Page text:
This page is targeted at housing professionals. Our main site is at www.shelter.org.uk

Complaints about local authority assistance with home improvements

This content applies to England & Wales

Problems a person may face when applying to the local authority for help with home improvements.

Common problems

Common problems could include:

  • the local authority refused to issue an application form
  • there was a delay in processing the application
  • their resources were incorrectly assessed when their contribution to a means-tested grant was calculated
  • the local authority refused to offer help
  • the local authority delayed paying a loan or grant
  • the local authority failed to adhere to its policy, for example where it does not meet a time limit for approving applications if it has set one out in its policy
  • an authority fettering its discretion by, for instance, applying a blanket policy without regard to the personal circumstances of the applicant

Complaints to the local authority

If a person is experiencing problems in accessing help with home improvements, they can complain to the local authority. It should have a formal complaints procedure. Alternatively, a person may wish to object to an unlawful or unfair policy or decision on home improvements through the authority's monitoring officer. A monitoring officer, who is usually a senior local authority officer, has an obligation to report, to the local authority, a decision or proposal by the authority that is considered unlawful or unjust. The local authority then has 21 days within which to consider the report by the monitoring officer.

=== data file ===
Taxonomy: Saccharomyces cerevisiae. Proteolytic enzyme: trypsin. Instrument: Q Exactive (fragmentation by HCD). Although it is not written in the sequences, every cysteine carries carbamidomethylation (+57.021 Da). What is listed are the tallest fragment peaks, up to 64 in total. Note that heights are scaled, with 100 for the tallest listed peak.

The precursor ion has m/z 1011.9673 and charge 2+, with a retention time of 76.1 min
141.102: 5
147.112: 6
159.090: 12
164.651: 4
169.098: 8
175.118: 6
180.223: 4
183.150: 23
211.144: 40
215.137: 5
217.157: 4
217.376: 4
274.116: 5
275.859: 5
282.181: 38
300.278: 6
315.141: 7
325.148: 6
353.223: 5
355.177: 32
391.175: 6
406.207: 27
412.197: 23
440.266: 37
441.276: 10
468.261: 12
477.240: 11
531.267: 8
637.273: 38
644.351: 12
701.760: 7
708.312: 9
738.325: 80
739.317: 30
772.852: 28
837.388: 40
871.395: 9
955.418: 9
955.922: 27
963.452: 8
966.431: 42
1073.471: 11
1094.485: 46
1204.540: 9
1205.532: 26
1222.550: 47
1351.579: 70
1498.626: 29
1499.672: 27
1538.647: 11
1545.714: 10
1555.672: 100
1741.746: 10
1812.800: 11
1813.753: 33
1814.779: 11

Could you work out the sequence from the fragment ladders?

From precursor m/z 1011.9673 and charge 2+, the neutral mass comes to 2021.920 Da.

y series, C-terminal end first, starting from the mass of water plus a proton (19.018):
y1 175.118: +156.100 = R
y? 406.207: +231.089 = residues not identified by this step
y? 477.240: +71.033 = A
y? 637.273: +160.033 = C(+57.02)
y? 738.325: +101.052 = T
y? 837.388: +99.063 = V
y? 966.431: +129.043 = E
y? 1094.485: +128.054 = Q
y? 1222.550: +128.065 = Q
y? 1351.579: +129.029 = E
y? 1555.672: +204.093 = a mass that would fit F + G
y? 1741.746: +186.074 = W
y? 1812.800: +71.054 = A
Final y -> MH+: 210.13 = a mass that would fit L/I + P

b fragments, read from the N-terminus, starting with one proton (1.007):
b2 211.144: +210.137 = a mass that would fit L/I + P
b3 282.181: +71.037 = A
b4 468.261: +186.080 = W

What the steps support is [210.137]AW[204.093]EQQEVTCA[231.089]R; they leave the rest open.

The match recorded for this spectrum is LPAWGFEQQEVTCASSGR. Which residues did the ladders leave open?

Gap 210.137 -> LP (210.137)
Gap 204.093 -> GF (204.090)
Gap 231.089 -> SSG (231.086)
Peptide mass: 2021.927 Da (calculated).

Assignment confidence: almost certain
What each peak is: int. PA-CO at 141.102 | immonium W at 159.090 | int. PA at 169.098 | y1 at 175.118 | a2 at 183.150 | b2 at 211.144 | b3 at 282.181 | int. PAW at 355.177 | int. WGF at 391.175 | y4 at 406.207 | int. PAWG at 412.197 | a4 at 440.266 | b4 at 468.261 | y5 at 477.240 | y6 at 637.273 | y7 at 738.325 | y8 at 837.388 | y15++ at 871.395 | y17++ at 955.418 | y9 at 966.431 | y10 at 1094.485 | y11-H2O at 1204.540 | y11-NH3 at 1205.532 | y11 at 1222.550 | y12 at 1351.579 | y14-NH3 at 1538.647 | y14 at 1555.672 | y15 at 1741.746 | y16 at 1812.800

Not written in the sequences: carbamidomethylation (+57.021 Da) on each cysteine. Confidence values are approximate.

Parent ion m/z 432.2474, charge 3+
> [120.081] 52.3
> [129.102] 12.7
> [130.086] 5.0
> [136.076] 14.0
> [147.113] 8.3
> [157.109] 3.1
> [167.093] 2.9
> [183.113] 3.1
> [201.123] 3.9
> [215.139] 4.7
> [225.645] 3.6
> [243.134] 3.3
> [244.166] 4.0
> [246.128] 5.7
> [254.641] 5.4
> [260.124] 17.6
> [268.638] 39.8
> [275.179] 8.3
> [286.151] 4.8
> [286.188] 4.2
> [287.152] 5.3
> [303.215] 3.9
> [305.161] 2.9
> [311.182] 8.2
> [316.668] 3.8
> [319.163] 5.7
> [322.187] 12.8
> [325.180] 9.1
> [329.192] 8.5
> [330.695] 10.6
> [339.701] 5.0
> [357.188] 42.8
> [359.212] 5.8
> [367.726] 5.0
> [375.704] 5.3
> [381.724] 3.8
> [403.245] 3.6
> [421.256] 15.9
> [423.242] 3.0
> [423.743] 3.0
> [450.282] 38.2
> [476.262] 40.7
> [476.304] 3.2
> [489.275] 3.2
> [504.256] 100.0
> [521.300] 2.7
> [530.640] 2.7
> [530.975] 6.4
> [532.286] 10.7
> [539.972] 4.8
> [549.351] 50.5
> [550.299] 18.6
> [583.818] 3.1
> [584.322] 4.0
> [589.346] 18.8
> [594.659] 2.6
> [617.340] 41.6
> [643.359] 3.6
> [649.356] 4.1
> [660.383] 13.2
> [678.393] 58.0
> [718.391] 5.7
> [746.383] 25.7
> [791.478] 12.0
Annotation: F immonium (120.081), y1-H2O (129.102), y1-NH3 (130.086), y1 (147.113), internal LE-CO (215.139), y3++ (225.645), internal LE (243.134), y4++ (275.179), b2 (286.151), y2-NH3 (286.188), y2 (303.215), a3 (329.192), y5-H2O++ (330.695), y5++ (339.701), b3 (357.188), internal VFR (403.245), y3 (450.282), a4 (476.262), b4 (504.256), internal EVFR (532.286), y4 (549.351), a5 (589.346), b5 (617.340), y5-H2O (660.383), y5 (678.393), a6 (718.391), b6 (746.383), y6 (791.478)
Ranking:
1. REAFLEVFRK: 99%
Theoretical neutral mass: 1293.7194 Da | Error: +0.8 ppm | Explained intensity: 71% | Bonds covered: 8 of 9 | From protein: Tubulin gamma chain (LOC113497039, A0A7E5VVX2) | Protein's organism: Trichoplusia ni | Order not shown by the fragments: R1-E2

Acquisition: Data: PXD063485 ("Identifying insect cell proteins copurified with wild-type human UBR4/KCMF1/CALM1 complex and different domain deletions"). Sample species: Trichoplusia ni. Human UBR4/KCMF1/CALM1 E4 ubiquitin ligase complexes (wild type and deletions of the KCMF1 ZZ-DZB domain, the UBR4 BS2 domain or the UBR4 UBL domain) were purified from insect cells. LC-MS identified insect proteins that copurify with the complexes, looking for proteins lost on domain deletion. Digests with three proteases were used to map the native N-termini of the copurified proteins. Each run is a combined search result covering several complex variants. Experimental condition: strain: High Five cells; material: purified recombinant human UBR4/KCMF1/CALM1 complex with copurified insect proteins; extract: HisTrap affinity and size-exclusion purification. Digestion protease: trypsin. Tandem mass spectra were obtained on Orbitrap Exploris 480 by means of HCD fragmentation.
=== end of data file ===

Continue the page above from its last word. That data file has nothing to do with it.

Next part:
Complaints to the LGSCO

Complaints can also be made to the Local Government and Social Care Ombudsman (LGSCO). However, a complaint should be made through the local authority's complaints procedure first, before complaining to the Ombudsman. In one case, the Ombudsman decided that in exercising discretion in relation to grant approval policies a local authority should consider the human rights of the applicant. A council should not automatically assume that its policy should be applied in all cases and should take into account the individual circumstances of the applicant(s).[1]

See Local Government and Social Care Ombudsman for more information.

Judicial review of local authority decisions

Where a local authority's decision on help with home improvements is made unlawfully, for instance if it has failed to comply with its legal requirements in reaching the decision, it may be possible to challenge this through the courts. This is known as judicial review and it is the procedure by which the High Court considers the lawfulness of a decision that has been made by a public body (such as a local authority).

For more information see Challenging local authority decisions.

[1] Complaint no 09 006 783 against Blaby DC, Local Government Ombudsman.

Back to top